Opening up, one more time

900 words


I am looking forward to taking part in the “open learning” cMOOC, mediated in part through It has been 2 years since my first participation in this project, in its 2017 iteration. (And, quite frankly, at that time, I was obligated to drop out about halfway through the semester-long process.)

It is a shorter and more intense iteration this time. I’m bringing different strengths and weaknesses to it this time around. But I’m hopeful that I’ll be a better and more productive participation this time.

One of the outcomes of that first, abortive, participation is that as a teacher and a scholar, I continue to think, almost continually, about “open”; I reflect on the many facets and dimensions that it implies. As part of my ongoing intellectual development, I will be more critical of openness, not in a counterproductive way, but by challenging and questioning some of the parameters, some of the promises and the, for lack of a better word, the closed-ness of openness. I come to the conversation a bit better armed with questions and with theoretical framings, with concrete and specific projects. My part in the conversation and what I will get out of it are likely to be richer, more conflicted and more nuanced than what my superficial and enthusiastic participation generated in January and February 2017.

So… I’m ready to go. Sort of. I’ll do my best to stay open-minded, even as I pose difficult questions, push back, present high levels of expectation relative to the general notion of openness.

So let me start right now with a few questions. What do we mean by “open”? It sounds great, suggesting open-mindedness, the opening of doors, the opening up of opportunities. But is open education all of those things? Is open access a real thing? Is open scholarship truly as free, as transparent, and as productive as the “open” label would seem to suggest? And, finally, and I’m not asking this only to be a hard-nosed contrarian, is open faculty development truly possible, truly sustainable, truly worthwhile? I think that the answer to those questions, if “yes,” must be a qualified affirmative at best.

Open education would seem to imply that the educational processes, the potential for learning, and the associated educational benefits can belong to anyone who is willing to take part and to work hard. Unfortunately, we know that that is not quite true. First, because of the digital divide, many folks cannot truly take part in these conversations, exchanges and other learning processes. Beyond that, not everyone is prepared for “open learning.” There are many whose digital literacy or whose literacy full stop is grossly inadequate. Those of us who are taking part in #openlearning19 are, I am certain, part of the “happy few.” We are a privileged, highly resourced, Western (mostly), and an intellectual élite attuned to a certain way of thinking about things. The ostensibly “open door of opportunity for learning” is not even visible to certain folks whose intelligence, whose native curiosity, and whose personal work ethic might otherwise make them good candidates for a learning experience along these lines.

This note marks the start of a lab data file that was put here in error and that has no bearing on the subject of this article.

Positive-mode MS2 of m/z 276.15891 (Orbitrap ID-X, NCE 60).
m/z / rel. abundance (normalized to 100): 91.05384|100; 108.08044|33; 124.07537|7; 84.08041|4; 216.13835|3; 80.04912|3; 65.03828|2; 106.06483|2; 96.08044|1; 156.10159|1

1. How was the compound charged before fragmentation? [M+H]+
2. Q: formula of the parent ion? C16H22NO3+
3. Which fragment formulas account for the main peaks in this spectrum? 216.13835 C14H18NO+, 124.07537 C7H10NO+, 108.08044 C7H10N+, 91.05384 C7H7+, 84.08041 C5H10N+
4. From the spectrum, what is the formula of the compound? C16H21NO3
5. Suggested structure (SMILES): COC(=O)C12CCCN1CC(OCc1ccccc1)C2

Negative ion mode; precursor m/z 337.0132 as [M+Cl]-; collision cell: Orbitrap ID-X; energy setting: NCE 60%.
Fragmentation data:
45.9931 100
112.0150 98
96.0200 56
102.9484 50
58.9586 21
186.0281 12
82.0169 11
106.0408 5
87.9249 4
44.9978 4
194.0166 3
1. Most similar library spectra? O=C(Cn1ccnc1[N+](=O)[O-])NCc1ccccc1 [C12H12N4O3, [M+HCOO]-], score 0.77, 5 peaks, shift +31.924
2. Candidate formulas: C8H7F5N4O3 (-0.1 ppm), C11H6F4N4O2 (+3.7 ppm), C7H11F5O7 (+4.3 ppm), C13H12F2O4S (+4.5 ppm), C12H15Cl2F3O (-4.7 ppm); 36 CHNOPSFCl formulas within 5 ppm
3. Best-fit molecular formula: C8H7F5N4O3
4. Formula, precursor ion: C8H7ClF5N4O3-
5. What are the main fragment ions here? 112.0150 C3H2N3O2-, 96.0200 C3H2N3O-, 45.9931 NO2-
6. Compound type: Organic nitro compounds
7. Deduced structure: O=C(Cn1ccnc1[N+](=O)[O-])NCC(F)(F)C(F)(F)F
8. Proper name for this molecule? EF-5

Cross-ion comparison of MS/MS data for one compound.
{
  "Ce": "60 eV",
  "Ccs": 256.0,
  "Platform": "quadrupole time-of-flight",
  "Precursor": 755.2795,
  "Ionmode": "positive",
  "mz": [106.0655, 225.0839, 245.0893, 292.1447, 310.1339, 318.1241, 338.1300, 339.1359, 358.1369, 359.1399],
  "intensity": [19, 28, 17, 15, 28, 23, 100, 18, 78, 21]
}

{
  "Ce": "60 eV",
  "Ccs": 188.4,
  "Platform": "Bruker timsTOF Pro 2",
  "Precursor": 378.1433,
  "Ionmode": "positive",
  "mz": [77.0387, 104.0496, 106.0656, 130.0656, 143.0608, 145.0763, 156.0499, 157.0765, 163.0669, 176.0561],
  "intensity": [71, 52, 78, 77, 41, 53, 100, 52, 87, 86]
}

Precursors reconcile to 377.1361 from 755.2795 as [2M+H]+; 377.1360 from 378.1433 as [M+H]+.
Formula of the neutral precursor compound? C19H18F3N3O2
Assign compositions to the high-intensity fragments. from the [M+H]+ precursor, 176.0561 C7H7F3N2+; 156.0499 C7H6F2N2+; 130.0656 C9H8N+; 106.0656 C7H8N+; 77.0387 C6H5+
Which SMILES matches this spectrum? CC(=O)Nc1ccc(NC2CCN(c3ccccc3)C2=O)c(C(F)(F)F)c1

Granted, this is a faculty development opportunity intended largely for folks associated with VCU and other institutions. But if it’s called “open” doesn’t that mean that it ought to be open to anyone and everyone? (To answer my own question: No, open does not necessarily mean open to everyone in the universe. That would be impossible! What a silly question.) So… coming to a synthesis with myself, I must ask just how “open” “open learning” happens to be? Obviously, no one who enrolls properly will be turned away or rejected. So in one sense, it’s completely open. But is it really? And when we talk about “open” whatever, shouldn’t we be worrying about this issue? Just how open are we? What are we doing to ensure that the underprivileged and the underserved of this world also have the opportunity to take part in such opportunities? Just how widely and welcomingly are we opening the door of learning opportunity?

(I might note that this is a question that I have posed regarding xMOOCs and the hype about access and offering “free” high-quality learning experiences to the globally underserved, which was part of the rhetoric used by Stanford, UPenn, Harvard and MIT in 2012 and afterward.)

Again, my tough questions are not intended to shut down conversation or to discourage anyone, but to pique the conscience of all and to get us to engage in a real conversation about the openness of openness. Is not saying no to anyone who knocks at the door sufficient to call an effort “open” in the broadest and best sense of that word?

I’ll ask a few other questions in coming days, but this first round of interrogation is confined the the question that I consider the most important one to ask of “open.” To wit: is it, in fact, truly, radically, sincerely, world-changingly “open”?